Technological change, as we know, tends to provoke linguistic and cultural change, too.
It’s the reason why, several times a year, dictionaries add in new and trendy words.
But more interesting than the new words are the old words that have gotten new meanings, such as cloud, tablet and catfish, which have very long pre-Internet histories.
So here, we look at words that had totally different meanings than they did when we were all kids.
Then: “to be placed in front of something, such as a road or path, so that people or things cannot pass through.”
Now: to prevent someone from contacting you on a social network like Twitter, or from viewing your profile.”
Then: “a freshwater or marine fish with whisker-like barbels around the mouth, typically bottom-dwelling.”
Now: “a person who sets up a false personal profile on a social networking site for fraudulent or deceptive purposes.”
Then: “a visible mass of particles of condensed vapor (as water or ice) suspended in the atmosphere of a planet (as the earth) or moon.”
Now: “any of several parts of the Internet that allow online processing and storage of documents and data as well as electronic access to software and other resources.”
Then: “a track or mark left by a foot or shoe.”
Now: “a unique set of characteristics, actions, etc., that leave a trace and serve as a means of identification.”
Then: “one attached to another by affection or esteem.”
Now: “to add a person to one’s list of contacts on a social-networking website.”
Then: “to go or come after or behind someone or something; to pursue in an effort to overtake.”
Now: to subscribe to someone’s updates on social media.”
Then: “to be suitable or agreeable to.”
Now: “to indicate one’s enjoyment of, agreement with, or interest in website content, especially in social media.”
Then: “an idea, behavior, style, or usage that spreads from person to person within a culture.”
Now: “a cultural item in the form of an image, video, phrase, etc., that is spread via the Internet and often altered in a creative or humorous way.”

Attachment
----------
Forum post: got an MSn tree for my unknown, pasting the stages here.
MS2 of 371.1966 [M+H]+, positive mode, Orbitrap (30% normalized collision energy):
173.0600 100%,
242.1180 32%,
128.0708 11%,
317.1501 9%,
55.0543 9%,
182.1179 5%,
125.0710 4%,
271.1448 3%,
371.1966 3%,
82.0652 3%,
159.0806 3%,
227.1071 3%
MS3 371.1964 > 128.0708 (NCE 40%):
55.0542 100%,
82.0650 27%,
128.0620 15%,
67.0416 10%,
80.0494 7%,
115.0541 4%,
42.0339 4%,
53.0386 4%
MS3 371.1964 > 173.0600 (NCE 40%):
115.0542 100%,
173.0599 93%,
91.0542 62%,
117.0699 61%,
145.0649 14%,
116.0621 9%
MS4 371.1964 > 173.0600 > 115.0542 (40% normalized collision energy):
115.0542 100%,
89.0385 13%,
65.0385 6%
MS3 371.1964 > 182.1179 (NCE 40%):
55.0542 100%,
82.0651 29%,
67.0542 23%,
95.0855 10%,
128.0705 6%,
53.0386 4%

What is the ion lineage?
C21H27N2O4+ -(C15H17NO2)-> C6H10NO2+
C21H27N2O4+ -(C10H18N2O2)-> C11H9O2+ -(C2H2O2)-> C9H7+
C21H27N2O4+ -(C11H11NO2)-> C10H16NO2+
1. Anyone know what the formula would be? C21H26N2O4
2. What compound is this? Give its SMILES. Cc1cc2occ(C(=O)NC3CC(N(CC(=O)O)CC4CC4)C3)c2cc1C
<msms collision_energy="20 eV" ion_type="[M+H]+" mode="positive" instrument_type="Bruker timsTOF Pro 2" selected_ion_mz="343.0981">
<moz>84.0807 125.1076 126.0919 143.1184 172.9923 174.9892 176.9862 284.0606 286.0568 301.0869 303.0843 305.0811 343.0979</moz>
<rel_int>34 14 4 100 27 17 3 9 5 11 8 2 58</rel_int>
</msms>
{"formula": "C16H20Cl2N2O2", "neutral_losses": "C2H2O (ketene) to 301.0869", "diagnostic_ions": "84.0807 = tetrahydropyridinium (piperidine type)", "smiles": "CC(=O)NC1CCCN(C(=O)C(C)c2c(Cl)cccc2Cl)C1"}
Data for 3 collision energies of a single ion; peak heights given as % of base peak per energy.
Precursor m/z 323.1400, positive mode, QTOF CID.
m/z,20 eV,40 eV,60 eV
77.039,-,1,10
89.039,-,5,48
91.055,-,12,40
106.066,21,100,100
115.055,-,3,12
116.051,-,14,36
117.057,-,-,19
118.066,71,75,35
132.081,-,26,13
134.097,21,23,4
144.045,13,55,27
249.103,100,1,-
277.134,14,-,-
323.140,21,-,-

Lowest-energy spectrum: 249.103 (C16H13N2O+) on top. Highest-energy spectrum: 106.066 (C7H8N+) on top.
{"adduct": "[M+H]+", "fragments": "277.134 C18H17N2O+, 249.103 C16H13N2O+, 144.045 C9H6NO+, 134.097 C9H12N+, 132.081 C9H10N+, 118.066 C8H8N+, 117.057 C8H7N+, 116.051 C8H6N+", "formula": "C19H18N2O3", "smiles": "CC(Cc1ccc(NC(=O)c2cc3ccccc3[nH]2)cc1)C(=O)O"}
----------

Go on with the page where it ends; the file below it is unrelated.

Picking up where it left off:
Then: “a representation of something in outline; a concise biographical sketch.”
Now: “the personal details, images, user statistics, social-media timeline, etc., that an individual creates and associates with a username or online account.”
Then: “a criticism or insult that is directed toward a particular person or group; a swinging movement of a person’s hand, an animal’s paw, etc.”
Now: “to move the fingers across a touchscreen.”
Then: “a flat piece of stone, clay, or wood that has writing on it.”
Now: “a general-purpose computer contained in a touchscreen panel.”
Then: “to supply with an identifying marker or price; to attach as an addition.”
Now: to link to someone else’s profile in a social media post, commonly a photo or status update.
Then: “a book or other piece of writing; especially : one that is studied.”
Now: “to send a text message.”
Then: “a table listing important events for successive years within a particular historical period.”
Now: “a collection of online posts or updates associated with a specific social-media account, in reverse chronological order.”
Then: “a dwarf or giant in Scandinavian folklore inhabiting caves or hills.”
Now: “a person who sows discord on the Internet by starting arguments or upsetting people.”
Then: “a chirping note.”
Now: “a very short message posted on the Twitter website.”